A migraine headache is characterized by severe throbbing pain or a pulsing sensation on one side of the head. It is frequently accompanied by nausea, vomiting, and extreme light and sound sensitivity. Migraine attacks can last for hours or days, and the pain can be severe enough to interfere with daily activities. A warning symptom known as an aura occurs before or with the headache for some people. Auras can include visual disturbances like flashes of light or blind spots, as well as other symptoms like tingling on one side of the face, arm, or leg, and difficulty in speaking. Some migraine medications can help to prevent and alleviate the pain of some migraines. The right medications, in conjunction with self-help remedies and lifestyle changes, may be beneficial. In this article, we will focus the causes of migraine.
What is migraine?
A migraine is more than just a bad headache. There are various types of migraine and they can cause incapacitating throbbing pain that can keep you confined to bed for days! Pain, tiredness, nausea, visual disturbances, numbness and tingling, irritability, difficulty speaking, temporary loss of vision, and other symptoms may be caused by movement, light, sound, and other triggers. Migraines frequently run in families and affect people of all ages.
A migraine is a common neurological disease that causes a number of symptoms, the most noticeable of which is a throbbing, pulsing headache on one side of your head. Physical activity, lights, sounds, or smells are all likely to aggravate your migraine. It could last for at least four hours, and possibly even days. Research has shown that it’s the sixth most disabling disease in the world.
Migraine headaches are diagnosed based on clinical history, reported symptoms, and the exclusion of other causes of migraine. Migraines can appear as early as childhood or as late as early adulthood. Migraines are more common in women than in men. One of the most common risk factors for migraines is a family history of migraines. Migraines are distinct from other types of headaches.
Migraine vs headache
A migraine attack is not the same as a regular headache. The experience is unique, and the reasons for it can vary. Keeping a symptom diary can assist a person and their healthcare professional in identifying migraine episodes. Keep the journal for at least 8 weeks and make entries, whatever you feel. You should notice the following points:
- What triggered you to migraine? Potential triggers can be stress or menstruation.
- You need to find the nature of the headache or any other symptoms.
- How long the symptoms last any visible migraine indicators, such as an aura.
- Any medications used and the effects of those medications.
Symptoms of migraines
Possible symptoms of migraines include:
- Pain that worsens as a result of physical activity
- Vomiting or nausea
- Changes in your vision, such as blurred vision or blind spots
- Light, noise, or odors bothering you
- Stopped-up nose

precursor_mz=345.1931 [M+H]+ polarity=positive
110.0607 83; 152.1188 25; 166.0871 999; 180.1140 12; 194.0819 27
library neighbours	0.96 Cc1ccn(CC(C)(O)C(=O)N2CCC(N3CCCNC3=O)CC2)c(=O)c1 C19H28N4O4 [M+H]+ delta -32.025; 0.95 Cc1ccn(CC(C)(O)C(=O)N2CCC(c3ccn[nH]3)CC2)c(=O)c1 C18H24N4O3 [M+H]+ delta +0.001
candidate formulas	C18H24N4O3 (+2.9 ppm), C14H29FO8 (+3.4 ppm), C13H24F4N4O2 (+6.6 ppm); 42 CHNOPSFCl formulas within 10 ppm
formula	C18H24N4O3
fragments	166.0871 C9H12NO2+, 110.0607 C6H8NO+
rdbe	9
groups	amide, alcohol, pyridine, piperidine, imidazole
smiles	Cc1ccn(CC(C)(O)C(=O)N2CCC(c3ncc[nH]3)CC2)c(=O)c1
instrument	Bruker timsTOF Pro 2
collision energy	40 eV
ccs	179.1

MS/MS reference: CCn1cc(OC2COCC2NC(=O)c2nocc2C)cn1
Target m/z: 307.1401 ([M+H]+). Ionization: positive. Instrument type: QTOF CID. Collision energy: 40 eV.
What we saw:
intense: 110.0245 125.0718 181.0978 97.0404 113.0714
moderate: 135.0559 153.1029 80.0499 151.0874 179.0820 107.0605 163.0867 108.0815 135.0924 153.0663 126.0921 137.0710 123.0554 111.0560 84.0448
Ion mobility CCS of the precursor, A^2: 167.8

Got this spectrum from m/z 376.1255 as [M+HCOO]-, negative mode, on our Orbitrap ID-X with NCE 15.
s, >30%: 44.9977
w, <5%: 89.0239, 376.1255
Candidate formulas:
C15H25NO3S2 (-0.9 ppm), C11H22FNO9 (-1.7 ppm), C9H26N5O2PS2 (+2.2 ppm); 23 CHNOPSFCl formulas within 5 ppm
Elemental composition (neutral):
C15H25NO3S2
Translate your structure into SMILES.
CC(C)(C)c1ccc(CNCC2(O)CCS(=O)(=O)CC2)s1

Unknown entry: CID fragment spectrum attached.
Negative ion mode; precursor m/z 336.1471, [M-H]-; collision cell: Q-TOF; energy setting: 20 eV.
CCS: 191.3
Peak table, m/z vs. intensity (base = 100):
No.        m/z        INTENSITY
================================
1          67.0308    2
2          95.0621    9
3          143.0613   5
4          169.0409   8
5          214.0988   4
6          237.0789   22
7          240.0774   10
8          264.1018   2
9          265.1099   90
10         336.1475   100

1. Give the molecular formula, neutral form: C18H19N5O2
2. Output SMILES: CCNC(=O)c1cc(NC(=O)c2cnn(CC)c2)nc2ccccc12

- Feeling cold or sweating
- Neck stiffness or tenderness
- Tender scalp
- Intense throbbing or dull aching pain on one side of your head or both sides
Causes of migraine
Though the causes of migraines are not completely understood, genetics and environmental factors appear to play a role. Changes in the brainstem and its interactions with the trigeminal nerve, a major pain pathway, could play a role. Unbalances in brain chemicals, such as serotonin, which helps regulate pain in your nervous system, could also play a role.
Experts believe that migraine attacks are caused by changes in the brain that affect the way nerves communicate, the balance of chemicals, and the blood vessels. A family history of migraine is one of the most common causes of migraine, so genetic factors may also play a role.
Migraine triggers differ from one person to the next. They frequently include:
- Hormonal changes such as hormonal fluctuations, such as before or during menstruation, pregnancy, and menopause, appear to cause migraine in many women.
- Emotional triggers like stress, depression, anxiety, and excitement.
- Weather changes, such as temperature or barometric pressure, can cause a migraine.
- Foods containing the additives tyramine and monosodium glutamate, as well as alcohol, caffeine, chocolate, nuts, cheese, citrus fruits, and foods containing the additives tyramine and monosodium glutamate.
- Medications like sleeping pills, hormone replacement therapy, and some birth control pills or oral contraceptives. They may aggravate migraines.
- Migraines can be triggered by intense physical exertion, including sexual activity.
- Missing meals or eating at inconvenient times can also cause migraines. If you know you have a migraine problem, you must stick to your routine.
- Sleeping changes can also be one of the causes of migraine. Some people experience migraines as a result of not getting enough sleep or getting too much sleep.
- Environmental factors such as flickering screens, strong odors, secondhand smoke, loud noises, humidity, stuffy rooms, temperature fluctuations and bright lights.
Other causes of migraine include:
- Shoulder and neck tension
- Poor posture
- Loud noises are some other potential triggers.
- Excessive workout
- Low blood sugar levels
When possible, avoiding migraine triggers may help reduce the frequency of migraine attacks. They can be diagnosed by your doctor based on the symptoms of migraines, you describe. If the diagnosis is unclear, your doctor will conduct a physical examination. Blood tests or imaging tests, such as an MRI or CAT scan of the brain, may be ordered by your doctor. These tests can help to rule out other possible causes of headache.